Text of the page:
Photo Courtesy of Erin Conger

Since 1896, one beer has been synonymous with San Francisco and now, after almost 122 years, it’s getting a facelift and joining the recent trend of canned craft beer.  Anchor Brewing Company recently announced, just in time for summer, that it will be canning its iconic Steam Beer for the first time, though it won’t exactly be the type of can were used to seeing from many of its counterparts, but rather, a 19.2-ounce aluminum version.

This flagship beer has an interesting history, filled with many ups-and-downs, the most important of which probably came in 1965, when Fritz Maytag acquired the struggling brewery.  Less than a decade later, in 1971, Maytag began bottling Anchor Steam – the initial bottling of modern times – making it the first revitalized handcrafted beer in the United States after Prohibition, which perhaps trail-blazed the craft beer movement America has been immersed in for about the last decade of so.  Not quite a lager and not quite an ale, this unique beer, which derives its somewhat unusual name from the 19th Century, when beer brewed on the west coast – and without ice – was referred to as “steam.”  We could delve a little further on how it’s believed Anchor Steam got its name but our beer is starting to get warm.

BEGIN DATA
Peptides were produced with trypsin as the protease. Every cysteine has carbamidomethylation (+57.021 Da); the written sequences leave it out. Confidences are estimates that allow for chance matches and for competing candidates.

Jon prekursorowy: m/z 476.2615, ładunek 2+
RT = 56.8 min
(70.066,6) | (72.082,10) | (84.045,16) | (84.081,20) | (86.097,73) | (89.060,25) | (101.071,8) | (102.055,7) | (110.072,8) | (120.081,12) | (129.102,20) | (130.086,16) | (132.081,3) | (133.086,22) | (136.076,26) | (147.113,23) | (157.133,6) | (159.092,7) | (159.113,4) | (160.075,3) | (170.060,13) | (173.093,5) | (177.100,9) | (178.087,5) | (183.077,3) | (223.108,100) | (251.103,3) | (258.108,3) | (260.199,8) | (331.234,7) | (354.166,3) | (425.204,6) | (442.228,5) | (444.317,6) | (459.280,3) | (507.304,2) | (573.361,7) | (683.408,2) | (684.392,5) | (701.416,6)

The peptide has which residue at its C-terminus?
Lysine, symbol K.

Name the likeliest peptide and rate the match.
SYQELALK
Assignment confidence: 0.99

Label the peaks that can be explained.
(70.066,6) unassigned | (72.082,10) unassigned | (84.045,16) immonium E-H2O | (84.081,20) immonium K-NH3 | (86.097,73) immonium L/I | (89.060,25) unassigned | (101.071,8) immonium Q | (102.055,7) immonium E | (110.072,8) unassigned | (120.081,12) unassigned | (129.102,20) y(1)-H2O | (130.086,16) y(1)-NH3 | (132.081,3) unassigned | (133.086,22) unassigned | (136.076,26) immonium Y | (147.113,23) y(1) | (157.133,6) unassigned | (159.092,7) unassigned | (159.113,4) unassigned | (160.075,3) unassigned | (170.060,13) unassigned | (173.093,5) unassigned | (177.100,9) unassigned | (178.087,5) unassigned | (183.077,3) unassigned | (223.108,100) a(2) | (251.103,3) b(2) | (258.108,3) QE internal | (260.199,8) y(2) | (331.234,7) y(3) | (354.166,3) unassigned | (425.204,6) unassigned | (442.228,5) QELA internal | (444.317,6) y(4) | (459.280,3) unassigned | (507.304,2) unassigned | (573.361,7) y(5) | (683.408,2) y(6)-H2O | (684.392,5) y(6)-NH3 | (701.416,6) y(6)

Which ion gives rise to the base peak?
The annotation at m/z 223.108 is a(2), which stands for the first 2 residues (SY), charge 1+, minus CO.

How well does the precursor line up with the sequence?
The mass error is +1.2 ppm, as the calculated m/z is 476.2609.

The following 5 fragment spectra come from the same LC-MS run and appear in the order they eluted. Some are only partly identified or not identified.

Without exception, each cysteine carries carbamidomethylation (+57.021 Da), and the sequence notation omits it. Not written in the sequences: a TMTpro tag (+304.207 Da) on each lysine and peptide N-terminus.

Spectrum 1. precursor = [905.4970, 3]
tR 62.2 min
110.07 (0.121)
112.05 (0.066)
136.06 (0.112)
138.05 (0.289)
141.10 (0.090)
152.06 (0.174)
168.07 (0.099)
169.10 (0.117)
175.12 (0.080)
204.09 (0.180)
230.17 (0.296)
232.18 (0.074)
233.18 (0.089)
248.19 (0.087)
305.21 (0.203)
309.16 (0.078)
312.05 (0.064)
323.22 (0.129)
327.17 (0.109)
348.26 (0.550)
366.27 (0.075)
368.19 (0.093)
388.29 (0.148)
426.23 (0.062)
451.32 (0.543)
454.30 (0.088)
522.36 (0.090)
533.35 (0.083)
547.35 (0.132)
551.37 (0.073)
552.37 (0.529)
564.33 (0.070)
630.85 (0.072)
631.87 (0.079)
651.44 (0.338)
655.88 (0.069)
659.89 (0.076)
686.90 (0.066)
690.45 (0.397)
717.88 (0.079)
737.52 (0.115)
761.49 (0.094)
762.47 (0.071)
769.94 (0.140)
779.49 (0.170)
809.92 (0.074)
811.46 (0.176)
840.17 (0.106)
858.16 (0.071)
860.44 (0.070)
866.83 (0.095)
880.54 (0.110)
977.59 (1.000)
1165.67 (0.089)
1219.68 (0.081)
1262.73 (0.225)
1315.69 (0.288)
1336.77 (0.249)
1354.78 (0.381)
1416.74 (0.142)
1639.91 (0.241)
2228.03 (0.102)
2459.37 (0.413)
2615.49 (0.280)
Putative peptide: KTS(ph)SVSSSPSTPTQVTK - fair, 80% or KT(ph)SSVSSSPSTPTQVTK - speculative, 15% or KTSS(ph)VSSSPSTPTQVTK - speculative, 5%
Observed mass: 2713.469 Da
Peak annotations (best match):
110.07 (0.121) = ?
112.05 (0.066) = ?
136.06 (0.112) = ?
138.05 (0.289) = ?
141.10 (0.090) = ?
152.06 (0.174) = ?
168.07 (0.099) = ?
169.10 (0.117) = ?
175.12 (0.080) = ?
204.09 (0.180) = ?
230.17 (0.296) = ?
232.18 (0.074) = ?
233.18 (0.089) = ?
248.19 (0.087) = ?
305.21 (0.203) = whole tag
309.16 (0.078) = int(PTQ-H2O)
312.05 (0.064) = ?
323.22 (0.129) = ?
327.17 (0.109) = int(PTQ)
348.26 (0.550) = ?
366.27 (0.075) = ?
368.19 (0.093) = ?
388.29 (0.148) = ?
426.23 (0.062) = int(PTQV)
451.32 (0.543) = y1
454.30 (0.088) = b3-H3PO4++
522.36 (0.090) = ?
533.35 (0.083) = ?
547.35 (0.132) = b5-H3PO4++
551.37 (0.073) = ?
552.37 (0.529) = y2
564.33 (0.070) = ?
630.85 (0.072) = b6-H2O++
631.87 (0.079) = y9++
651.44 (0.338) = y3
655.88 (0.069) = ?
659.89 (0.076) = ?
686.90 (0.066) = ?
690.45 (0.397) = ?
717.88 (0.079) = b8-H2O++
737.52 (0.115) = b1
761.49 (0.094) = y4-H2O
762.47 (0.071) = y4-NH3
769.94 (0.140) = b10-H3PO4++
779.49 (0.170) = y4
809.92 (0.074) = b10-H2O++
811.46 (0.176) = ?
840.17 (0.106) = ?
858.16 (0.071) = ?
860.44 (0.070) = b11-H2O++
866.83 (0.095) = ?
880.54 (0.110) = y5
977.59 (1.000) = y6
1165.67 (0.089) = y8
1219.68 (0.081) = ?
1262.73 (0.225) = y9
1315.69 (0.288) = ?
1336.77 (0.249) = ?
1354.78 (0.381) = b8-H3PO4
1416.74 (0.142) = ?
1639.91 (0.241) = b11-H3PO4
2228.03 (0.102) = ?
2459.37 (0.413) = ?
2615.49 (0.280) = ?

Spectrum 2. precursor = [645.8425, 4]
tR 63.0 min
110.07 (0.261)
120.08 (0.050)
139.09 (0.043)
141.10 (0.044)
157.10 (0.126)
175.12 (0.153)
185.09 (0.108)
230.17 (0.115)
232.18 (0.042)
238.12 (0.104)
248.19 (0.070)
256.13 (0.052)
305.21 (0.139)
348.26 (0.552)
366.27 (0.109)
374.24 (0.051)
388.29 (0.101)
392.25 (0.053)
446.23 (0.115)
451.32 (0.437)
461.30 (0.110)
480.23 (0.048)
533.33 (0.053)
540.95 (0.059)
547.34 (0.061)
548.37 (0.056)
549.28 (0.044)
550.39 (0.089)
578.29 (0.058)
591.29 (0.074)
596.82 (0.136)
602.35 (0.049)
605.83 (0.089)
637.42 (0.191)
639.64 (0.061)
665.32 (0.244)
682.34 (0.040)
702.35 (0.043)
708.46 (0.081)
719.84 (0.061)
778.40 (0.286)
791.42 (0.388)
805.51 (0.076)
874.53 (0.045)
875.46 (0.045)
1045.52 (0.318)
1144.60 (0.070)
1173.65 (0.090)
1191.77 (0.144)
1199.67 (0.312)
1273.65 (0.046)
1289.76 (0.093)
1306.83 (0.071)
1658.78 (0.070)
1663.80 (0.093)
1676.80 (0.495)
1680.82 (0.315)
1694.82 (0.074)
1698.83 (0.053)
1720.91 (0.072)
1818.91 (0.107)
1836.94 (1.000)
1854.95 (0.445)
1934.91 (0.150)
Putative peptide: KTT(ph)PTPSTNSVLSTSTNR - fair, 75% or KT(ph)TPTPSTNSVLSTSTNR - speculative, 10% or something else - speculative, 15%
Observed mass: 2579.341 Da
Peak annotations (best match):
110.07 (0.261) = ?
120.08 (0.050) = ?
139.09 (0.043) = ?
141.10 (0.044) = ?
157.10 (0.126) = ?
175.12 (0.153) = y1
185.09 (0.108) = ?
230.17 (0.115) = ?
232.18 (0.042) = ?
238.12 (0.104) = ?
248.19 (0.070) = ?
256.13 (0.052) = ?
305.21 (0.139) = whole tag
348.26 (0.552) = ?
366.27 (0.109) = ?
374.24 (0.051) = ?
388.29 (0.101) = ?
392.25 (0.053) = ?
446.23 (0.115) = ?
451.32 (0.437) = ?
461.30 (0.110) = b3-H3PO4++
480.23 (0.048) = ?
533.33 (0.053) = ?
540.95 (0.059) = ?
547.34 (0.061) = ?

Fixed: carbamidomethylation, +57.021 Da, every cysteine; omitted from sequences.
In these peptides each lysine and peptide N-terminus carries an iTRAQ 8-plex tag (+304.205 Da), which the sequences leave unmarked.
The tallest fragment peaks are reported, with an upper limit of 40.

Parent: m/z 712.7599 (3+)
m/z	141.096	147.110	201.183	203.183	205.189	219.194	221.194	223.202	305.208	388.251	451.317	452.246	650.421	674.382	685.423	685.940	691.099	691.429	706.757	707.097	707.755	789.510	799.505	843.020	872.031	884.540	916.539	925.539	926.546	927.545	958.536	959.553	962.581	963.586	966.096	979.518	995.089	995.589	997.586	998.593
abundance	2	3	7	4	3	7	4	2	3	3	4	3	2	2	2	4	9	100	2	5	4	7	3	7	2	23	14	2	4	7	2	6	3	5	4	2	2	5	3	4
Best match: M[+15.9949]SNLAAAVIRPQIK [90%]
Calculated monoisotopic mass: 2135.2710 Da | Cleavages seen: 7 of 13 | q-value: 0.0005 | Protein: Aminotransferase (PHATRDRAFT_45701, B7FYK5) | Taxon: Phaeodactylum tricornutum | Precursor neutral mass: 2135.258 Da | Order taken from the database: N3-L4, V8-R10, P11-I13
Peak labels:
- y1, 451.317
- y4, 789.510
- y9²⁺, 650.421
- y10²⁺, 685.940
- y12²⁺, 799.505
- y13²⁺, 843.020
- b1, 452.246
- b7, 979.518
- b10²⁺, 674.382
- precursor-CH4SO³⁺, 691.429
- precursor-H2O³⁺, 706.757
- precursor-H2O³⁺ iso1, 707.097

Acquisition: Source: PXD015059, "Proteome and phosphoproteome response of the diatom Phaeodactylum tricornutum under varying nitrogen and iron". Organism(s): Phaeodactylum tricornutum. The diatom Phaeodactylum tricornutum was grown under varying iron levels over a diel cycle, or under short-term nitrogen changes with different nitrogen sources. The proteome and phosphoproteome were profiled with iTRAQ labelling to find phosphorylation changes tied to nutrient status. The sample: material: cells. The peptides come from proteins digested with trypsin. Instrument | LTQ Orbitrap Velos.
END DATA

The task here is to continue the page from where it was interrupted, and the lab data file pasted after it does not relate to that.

“No matter how many new beers we create, we never stop celebrating our flagship brew,” Anchor Brewmaster Scott Ungermann said in a statment. “Anchor Steam is one of a kind, with a unique, rich flavor and unparalleled history. Whether you’re exploring the great outdoors or embarking on an urban adventure, now Anchor Steam can easily go with you to even more places. We hope Anchor fans will enjoy the look and feel of our new 19.2oz cans, which puts a modern twist on the classic Anchor Steam design.”

Anchor claims that the taste has everything to do with the brewing process, a process that “combines the deep respect for brewing tradition with many decades of evolution to arrive at a unique approach: a blend of pale and caramel malts, fermentation with lager yeast at warmer ale temperatures in shallow open-air fermenters and gentle carbonation in Anchor’s cellars through an all-natural process called kräusening.”  But its Anchor Steam’s copper color and tan head, along with a mild toasted malt flavor with a touch of caramel and a piney hoppiness, that have long made it a west coast staple.

Want to get your hands on a can of this long-standing California tradition?  Well, that shouldn’t be too difficult, as a four-pack of the super-sized pounders will be available nationwide.